The split in NATO over its Libya operation ought to come as no surprise: it’s precisely because of the differences within the alliance over the terms and goals of the mission, and the inevitably limiting effect of the alliance’s consensus-based decisionmaking, that France had been reluctant to cede command to NATO in the first place. But Tuesday’s demand by Britain and France for NATO to urgently intensify its air strikes on Muammar Gaddafi forces in the key battleground cities of Ajdabiyah and Misratah reflects the fact that the Western military intervention in Libya now faces two crises, one tactical and the other strategic.
The tactical problem is this: even within the limited terms that NATO has set for the operation — to protect civilians by preventing the use of heavy weapons against population centers — the mission is failing. Having adapted to the air strikes by adopting more mobile warfare techniques and moving their heavier weaponry inside cities, where attacks pose a risk of civilian casualties, Gaddafi’s forces have not only prevented the rebels from gaining new ground but also pushed them onto the defensive. Rebels are battling to hold on to Ajdabiyah, the key approach town to their capital of Benghazi, and the regime’s brutal pummeling of Misratah continues.
NATO is being called upon to escalate its operations merely to prevent a rout of the rebels in those two towns. But the bigger, strategic crisis arises from the fact that, four weeks into the air campaign, it has become increasingly obvious that the limited operation to restrain the regime’s ability to use heavy weaponry, even if it were being implemented more effectively in Misratah and Ajdabiyah, appears unlikely to dislodge Gaddafi from control of most of western Libya. That, of course, was never the strategic goal of the NATO operation or of the U.N. Security Council Resolution that authorized it. The stated purpose of the mission is to stop the fighting in Libya, creating a cease-fire and enabling a political solution. And the manner in which the alliance has pursued the mission is consistent with that goal, tactical shortcomings notwithstanding. The U.S., by withdrawing its most effective ground-attack capabilities and then all of its combat aircraft from the mission, has signaled its acceptance of goals more limited than regime change.
Even if stepped-up operations by NATO aircraft manage to tip the balance in favor of the rebels in either (or both of) Ajdabiyah and Misratah, it will alter only the contours of the stalemate in Libya, not the fact of it. NATO, in fact, is pushing for a cease-fire and political solution sooner rather than later, as its Secretary-General, Anders Fogh Rasmussen, put it on Sunday, recognizing that there is no military solution to the conflict in Libya.
And that raises the basic strategic dilemma facing the NATO countries as well as other partners to the operation, who plan to consult at two meetings, one in Berlin and the other in the Qatari capital of Doha on Wednesday to review the progress in Libya. The stalemate is making a truce inevitable; the fighting on the ground — and the politicking in foreign capitals — is now about shaping its terms. And the key question facing those who initiated the war is whether Gaddafi or his sons will be at the table in any political solution. The rebels insist that the Gaddafi family has no role in Libya’s future, and they refused an African Union–brokered cease-fire offer blessed by Gaddafi because it didn’t require the dictator to step down.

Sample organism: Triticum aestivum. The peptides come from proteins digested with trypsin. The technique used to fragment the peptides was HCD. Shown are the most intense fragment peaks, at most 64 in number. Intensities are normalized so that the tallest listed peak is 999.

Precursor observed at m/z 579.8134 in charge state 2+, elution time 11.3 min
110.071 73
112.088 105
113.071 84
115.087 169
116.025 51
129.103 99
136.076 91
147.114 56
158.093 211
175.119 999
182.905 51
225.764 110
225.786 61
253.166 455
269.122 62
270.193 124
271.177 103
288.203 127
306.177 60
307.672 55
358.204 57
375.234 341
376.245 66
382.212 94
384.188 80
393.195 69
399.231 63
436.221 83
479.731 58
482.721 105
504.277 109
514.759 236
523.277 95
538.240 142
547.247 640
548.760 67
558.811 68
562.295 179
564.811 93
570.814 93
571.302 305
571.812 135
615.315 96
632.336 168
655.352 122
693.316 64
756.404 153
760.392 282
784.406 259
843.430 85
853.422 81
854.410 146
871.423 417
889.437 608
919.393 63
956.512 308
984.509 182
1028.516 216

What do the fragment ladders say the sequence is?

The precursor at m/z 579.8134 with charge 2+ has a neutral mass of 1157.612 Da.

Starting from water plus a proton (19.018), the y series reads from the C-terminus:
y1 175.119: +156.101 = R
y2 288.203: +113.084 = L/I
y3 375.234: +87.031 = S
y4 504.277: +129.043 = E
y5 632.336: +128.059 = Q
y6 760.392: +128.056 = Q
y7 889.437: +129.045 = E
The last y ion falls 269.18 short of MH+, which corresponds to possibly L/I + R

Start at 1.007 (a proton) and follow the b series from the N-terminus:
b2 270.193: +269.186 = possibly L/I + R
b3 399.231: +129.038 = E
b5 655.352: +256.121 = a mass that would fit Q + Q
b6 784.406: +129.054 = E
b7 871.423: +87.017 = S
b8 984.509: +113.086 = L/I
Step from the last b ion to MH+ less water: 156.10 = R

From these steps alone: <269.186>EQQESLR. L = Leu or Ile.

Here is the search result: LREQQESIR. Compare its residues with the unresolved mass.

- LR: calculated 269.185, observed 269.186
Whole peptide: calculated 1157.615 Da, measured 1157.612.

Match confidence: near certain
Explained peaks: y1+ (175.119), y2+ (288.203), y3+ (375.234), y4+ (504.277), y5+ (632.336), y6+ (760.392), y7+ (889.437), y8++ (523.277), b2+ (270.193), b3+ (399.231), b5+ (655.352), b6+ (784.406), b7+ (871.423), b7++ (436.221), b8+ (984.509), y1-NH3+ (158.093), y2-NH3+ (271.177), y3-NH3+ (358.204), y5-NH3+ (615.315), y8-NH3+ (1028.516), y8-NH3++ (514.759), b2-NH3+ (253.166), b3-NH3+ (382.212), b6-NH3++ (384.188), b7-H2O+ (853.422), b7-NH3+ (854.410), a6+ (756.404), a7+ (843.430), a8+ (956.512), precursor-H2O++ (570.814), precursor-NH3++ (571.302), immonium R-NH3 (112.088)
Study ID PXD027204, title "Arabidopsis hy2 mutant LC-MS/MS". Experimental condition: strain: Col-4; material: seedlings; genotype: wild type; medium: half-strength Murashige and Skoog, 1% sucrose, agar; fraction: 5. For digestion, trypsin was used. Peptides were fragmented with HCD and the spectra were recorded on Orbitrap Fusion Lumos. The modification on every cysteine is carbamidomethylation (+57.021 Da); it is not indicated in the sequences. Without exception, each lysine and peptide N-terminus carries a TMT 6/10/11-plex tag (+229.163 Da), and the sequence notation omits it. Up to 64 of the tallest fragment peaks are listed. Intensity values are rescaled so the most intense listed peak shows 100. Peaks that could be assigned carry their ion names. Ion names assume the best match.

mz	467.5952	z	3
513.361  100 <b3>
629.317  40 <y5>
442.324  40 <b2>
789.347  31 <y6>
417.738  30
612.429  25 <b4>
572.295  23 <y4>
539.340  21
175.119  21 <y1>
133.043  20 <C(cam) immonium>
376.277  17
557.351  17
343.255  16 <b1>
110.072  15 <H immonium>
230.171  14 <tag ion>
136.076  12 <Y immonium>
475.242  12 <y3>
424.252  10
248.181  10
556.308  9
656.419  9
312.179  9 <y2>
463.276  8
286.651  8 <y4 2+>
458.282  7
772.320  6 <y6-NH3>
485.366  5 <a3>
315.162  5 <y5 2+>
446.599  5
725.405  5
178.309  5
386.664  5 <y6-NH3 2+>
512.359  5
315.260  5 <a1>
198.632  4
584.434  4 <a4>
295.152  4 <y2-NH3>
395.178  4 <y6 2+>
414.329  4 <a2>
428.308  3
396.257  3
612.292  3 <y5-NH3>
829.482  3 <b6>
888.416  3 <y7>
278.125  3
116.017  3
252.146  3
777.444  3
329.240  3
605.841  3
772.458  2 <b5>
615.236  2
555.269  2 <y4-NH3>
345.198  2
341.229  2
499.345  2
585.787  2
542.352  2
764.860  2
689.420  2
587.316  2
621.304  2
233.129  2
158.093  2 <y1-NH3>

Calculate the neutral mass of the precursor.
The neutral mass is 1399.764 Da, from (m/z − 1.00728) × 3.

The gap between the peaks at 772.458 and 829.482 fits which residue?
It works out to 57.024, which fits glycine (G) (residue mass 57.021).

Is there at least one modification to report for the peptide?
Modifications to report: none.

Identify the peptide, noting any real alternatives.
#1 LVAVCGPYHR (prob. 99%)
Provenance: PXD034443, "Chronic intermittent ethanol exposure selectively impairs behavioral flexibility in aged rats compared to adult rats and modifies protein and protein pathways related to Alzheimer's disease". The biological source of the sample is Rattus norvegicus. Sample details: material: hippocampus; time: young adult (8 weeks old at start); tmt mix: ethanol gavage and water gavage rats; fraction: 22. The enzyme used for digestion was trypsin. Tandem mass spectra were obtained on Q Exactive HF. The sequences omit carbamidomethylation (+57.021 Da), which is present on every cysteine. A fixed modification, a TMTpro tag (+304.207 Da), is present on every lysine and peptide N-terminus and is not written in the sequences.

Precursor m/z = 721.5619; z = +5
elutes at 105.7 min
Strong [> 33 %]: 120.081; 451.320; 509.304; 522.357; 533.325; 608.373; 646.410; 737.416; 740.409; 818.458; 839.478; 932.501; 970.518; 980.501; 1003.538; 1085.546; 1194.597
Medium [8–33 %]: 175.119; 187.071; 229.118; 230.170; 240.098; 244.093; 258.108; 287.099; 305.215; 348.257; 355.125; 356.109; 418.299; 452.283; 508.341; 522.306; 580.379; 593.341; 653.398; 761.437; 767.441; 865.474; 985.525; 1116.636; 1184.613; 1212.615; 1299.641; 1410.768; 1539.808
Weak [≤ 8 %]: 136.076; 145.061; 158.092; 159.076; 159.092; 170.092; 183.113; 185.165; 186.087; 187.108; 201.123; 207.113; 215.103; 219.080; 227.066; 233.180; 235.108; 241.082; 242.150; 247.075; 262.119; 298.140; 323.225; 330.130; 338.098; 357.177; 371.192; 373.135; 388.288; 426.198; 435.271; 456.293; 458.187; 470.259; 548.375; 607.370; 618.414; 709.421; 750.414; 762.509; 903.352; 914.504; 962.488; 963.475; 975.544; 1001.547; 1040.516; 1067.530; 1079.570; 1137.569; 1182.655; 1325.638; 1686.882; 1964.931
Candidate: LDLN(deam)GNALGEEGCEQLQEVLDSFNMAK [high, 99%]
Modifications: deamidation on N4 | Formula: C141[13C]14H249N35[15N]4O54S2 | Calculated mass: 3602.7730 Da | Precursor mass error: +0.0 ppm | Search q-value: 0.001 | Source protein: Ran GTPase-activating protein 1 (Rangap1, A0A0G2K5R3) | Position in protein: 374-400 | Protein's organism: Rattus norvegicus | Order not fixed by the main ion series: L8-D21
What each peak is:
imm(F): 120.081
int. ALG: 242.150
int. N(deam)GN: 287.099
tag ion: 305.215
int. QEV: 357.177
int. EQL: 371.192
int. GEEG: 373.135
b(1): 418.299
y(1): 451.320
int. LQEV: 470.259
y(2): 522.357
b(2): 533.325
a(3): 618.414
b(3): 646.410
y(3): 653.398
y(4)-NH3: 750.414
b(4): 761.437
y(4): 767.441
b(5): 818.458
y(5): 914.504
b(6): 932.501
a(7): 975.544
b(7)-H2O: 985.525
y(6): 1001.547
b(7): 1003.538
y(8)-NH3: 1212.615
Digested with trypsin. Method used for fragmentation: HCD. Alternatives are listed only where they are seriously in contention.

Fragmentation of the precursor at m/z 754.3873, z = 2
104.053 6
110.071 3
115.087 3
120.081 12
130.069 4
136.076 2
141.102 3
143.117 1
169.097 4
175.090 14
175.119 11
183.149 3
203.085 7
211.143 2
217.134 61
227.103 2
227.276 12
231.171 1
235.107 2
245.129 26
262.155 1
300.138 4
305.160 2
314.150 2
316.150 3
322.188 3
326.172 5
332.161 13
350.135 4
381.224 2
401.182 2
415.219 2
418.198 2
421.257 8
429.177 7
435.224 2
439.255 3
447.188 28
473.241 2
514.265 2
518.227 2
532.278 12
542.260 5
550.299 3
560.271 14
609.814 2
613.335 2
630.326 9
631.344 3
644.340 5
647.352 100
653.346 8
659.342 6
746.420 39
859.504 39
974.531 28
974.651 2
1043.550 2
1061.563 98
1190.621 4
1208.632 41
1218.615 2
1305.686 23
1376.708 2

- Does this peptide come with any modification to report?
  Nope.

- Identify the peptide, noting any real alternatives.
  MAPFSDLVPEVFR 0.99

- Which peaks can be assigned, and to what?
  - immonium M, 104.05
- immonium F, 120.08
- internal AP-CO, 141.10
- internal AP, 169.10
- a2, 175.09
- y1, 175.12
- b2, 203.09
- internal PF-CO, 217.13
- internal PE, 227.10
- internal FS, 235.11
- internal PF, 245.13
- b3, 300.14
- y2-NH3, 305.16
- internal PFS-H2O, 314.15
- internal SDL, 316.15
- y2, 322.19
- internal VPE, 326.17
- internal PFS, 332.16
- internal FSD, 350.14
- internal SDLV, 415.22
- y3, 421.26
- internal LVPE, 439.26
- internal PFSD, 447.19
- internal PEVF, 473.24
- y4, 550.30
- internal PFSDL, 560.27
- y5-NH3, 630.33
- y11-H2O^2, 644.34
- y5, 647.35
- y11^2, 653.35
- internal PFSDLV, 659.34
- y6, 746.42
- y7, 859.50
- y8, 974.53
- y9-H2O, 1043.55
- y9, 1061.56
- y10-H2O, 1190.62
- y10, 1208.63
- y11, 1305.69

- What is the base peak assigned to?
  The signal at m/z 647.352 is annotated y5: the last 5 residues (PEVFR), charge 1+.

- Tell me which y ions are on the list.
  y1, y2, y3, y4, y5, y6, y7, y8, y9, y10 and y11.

But the rebels have limited leverage behind their demands, and much will depend on the extent to which foreign powers are willing to back their insistence that the Gaddafis go — and not simply through statements but through the systematic escalation of the war in order to force the ruling family out. Even if British and French agitation prompt a tactical escalation aimed at tipping the balance in some contested towns, it remains unlikely that NATO will adopt regime change as the mission’s goal. The rebels’ leverage in truce talks, in fact, is largely reducible to that which Western countries are prepared to do for them on the battlefield. And that means the key strategic challenge facing the foreign powers involved in Libya is to decide their bottom line on what would be an acceptable outcome of the current phase of the Libya conflict. There’s no indication, thus far, that even the most gung-ho of Western powers involved in Libya, France and Britain, are willing to deliver the military leverage necessary to force the Gaddafis to exit stage left, even though they’re insisting on non-negotiable cease-fire terms that prevent Gaddafi from continuing military attacks on his own people.
Indeed, there’s much to be read into the fact that one of the Libyans expected to play a key role in Doha is not allied with the rebel National Council at all — Moussa Koussa, Gaddafi’s former Foreign Minister who defected to Britain just two weeks ago has traveled to Qatar with the blessing of the British government, which hopes he can play a mediating role between the rebels and the Gaddafis. One British government source told the Telegraph, “He’s a Gaddafi insider. He may be able to offer solutions where others are falling short.” For the same reason, the rebels are furious that Koussa — whom they say “has blood on his hands” — will get a place at the table in Doha. But that may simply be a foretaste of rebel disappointments to come.